# Solutions Manual Foundations of Mathematical Economics 2009-11-17¢  Solutions for Foundations of Mathematical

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• Solutions Manual

Foundations of Mathematical Economics

Michael Carter

November 15, 2002

• Solutions for Foundations of Mathematical Economics cβ 2001 Michael Carter

Chapter 1: Sets and Spaces

1.1

{ 1, 3, 5, 7 . . .} or {π β π : π is odd } 1.2 Every π₯ β π΄ also belongs to π΅. Every π₯ β π΅ also belongs to π΄. Hence π΄,π΅ have precisely the same elements.

1.3 Examples of finite sets are

β the letters of the alphabet {A, B, C, . . . , Z } β the set of consumers in an economy β the set of goods in an economy β the set of players in a game.

Examples of infinite sets are

β the real numbers β β the natural numbers π β the set of all possible colors β the set of possible prices of copper on the world market β the set of possible temperatures of liquid water.

1.4 π = { 1, 2, 3, 4, 5, 6 }, πΈ = { 2, 4, 6 }. 1.5 The player set is π = { Jenny,Chris }. Their action spaces are

π΄π = {Rock, Scissors,Paper } π = Jenny,Chris 1.6 The set of players is π = {1, 2, . . . , π }. The strategy space of each player is the set of feasible outputs

π΄π = { ππ β β+ : ππ β€ ππ } where ππ is the output of dam π.

1.7 The player set is π = {1, 2, 3}. There are 23 = 8 coalitions, namely π«(π) = {β, {1}, {2}, {3}, {1, 2}, {1, 3}, {2, 3}, {1, 2, 3}}

There are 210 coalitions in a ten player game.

1.8 Assume that π₯ β (π βͺ π )π. That is π₯ /β π βͺ π . This implies π₯ /β π and π₯ /β π , or π₯ β ππ and π₯ β π π. Consequently, π₯ β ππ β© π π. Conversely, assume π₯ β ππ β© π π. This implies that π₯ β ππ and π₯ β π π. Consequently π₯ /β π and π₯ /β π and therefore π₯ /β π βͺ π . This implies that π₯ β (π βͺ π )π. The other identity is proved similarly. 1.9 βͺ

πβπ π = π

β© πβπ π = β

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• Solutions for Foundations of Mathematical Economics cβ 2001 Michael Carter

0-1 1 π₯1

-1

1 π₯2

Figure 1.1: The relation { (π₯, π¦) : π₯2 + π¦2 = 1 }

1.10 The sample space of a single coin toss is {π»,π }. The set of possible outcomes in three tosses is the product

{π»,π } Γ {π»,π } Γ {π»,π } ={(π»,π»,π»), (π»,π», π ), (π»,π,π»), (π»,π, π ), (π,π»,π»), (π,π», π ), (π, π,π»), (π, π, π )

}

A typical outcome is the sequence (π»,π», π ) of two heads followed by a tail.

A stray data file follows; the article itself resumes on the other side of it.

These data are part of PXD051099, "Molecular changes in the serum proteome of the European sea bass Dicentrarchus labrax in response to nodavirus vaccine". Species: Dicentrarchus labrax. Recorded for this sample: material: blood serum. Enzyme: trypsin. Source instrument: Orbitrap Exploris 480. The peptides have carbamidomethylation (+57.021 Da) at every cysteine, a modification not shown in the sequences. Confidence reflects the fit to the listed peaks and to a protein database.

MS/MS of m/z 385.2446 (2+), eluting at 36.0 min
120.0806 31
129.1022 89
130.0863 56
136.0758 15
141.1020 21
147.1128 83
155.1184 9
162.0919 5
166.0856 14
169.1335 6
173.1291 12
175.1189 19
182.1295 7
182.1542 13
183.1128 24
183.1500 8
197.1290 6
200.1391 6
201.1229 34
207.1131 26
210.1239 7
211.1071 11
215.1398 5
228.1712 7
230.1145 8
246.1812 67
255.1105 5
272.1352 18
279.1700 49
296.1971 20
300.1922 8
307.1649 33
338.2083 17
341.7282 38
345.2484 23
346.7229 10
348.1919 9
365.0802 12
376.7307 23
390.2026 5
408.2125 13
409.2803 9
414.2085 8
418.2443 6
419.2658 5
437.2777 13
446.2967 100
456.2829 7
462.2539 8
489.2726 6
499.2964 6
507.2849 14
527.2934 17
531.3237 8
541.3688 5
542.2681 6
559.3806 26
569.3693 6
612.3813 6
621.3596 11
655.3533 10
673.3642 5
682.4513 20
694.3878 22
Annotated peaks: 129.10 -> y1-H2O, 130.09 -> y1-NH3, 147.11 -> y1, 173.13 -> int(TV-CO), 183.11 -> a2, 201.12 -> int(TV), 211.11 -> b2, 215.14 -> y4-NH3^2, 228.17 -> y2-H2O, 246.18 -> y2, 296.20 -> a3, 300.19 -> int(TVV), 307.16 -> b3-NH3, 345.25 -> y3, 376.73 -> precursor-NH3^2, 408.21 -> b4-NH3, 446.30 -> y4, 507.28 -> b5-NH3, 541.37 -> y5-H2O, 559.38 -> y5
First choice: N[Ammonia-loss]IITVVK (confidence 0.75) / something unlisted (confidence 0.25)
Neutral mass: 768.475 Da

1.11

π β© βπ+ = {0}

where 0 = (0, 0, . . . , 0) is the production plan using no inputs and producing no outputs. To see this, first note that 0 is a feasible production plan. Therefore, 0 β π . Also, 0 β βπ+ and therefore 0 β π β© βπ+. To show that there is no other feasible production plan in βπ+, we assume the contrary. That is, we assume there is some feasible production plan y β βπ+ β {0}. This implies the existence of a plan producing a positive output with no inputs. This technological infeasible, so that π¦ /β π . 1.12 1. Let x β π (π¦). This implies that (π¦,βx) β π . Let xβ² β₯ x. Then (π¦,βxβ²) β€

(π¦,βx) and free disposability implies that (π¦,βxβ²) β π . Therefore xβ² β π (π¦). 2. Again assume x β π (π¦). This implies that (π¦,βx) β π . By free disposal,

(π¦β²,βx) β π for every π¦β² β€ π¦, which implies that x β π (π¦β²). π (π¦β²) β π (π¦). 1.13 The domain of β

• Solutions for Foundations of Mathematical Economics cβ 2001 Michael Carter

1.16 The following table lists their respective properties.

< β€ = reflexive Γ β β transitive

β β β symmetric Γ β β asymmetric

β Γ Γ anti-symmetric

β β β complete

β β Γ Note that the properties of symmetry and anti-symmetry are not mutually exclusive.

1.17 Let βΌ be an equivalence relation of a set π β= β. That is, the relation βΌ is reflexive, symmetric and transitive. We first show that every π₯ β π belongs to some equivalence class. Let π be any element in π and let βΌ (π) be the class of elements equivalent to π, that is

βΌ(π) β‘ { π₯ β π : π₯ βΌ π } Since βΌ is reflexive, π βΌ π and so π β βΌ(π). Every π β π belongs to some equivalence class and therefore

π = βͺ πβπ βΌ(π)